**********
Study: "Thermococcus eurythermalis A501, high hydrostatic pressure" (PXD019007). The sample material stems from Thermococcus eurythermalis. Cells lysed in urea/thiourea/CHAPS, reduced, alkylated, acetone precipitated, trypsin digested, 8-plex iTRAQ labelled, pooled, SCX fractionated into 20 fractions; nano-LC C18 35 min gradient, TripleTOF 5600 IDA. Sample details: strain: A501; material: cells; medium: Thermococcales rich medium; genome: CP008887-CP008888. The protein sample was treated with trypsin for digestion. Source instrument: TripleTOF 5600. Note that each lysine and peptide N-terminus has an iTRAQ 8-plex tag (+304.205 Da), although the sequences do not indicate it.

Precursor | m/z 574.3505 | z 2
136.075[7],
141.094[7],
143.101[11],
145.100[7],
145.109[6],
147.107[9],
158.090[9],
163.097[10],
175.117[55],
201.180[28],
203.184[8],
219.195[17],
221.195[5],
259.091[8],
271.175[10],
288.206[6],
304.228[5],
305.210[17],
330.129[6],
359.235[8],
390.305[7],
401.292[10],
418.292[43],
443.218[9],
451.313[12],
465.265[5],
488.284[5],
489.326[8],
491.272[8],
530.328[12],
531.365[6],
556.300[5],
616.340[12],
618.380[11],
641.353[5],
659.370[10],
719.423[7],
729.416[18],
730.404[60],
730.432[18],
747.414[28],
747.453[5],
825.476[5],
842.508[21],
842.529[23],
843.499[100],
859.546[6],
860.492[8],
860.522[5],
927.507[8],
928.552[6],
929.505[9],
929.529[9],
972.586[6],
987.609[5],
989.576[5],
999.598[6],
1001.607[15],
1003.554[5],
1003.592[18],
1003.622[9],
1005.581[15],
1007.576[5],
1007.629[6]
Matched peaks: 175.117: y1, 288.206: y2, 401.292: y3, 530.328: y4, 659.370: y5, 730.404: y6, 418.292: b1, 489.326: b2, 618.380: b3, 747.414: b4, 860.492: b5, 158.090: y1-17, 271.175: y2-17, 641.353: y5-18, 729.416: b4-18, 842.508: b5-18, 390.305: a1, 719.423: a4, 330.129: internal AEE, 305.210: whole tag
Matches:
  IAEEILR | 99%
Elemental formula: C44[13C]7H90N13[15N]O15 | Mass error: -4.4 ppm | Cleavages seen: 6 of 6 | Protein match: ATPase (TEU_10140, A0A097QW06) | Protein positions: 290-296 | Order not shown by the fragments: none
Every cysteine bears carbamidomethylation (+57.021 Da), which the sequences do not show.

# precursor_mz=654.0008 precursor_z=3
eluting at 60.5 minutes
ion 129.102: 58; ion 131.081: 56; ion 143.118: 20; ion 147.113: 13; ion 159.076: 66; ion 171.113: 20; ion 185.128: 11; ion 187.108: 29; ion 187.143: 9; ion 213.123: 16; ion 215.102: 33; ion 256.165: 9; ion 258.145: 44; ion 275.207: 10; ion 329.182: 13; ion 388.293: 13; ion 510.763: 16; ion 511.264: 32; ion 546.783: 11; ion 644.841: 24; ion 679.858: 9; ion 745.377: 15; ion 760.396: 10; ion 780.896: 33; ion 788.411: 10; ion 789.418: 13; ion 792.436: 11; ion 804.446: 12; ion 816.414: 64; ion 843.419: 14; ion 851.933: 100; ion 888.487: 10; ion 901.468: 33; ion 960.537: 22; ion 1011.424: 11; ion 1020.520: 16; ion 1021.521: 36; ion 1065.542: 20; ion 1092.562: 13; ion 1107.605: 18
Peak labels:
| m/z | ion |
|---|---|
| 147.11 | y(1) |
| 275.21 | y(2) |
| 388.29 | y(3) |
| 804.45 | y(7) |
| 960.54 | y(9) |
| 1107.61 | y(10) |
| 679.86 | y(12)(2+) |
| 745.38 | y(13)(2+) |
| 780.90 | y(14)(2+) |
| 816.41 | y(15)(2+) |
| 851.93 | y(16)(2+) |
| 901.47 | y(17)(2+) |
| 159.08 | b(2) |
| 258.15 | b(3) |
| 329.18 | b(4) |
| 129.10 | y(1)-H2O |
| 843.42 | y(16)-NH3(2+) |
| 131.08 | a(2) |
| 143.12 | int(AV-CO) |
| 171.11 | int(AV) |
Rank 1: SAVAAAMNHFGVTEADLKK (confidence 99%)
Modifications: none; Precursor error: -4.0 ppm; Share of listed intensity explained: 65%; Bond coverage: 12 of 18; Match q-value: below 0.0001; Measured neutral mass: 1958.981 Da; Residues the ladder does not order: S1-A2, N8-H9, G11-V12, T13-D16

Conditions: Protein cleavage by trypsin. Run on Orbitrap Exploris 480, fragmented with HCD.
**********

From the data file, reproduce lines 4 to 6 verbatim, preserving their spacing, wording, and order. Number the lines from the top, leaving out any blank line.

141.094[7],
143.101[11],
145.100[7],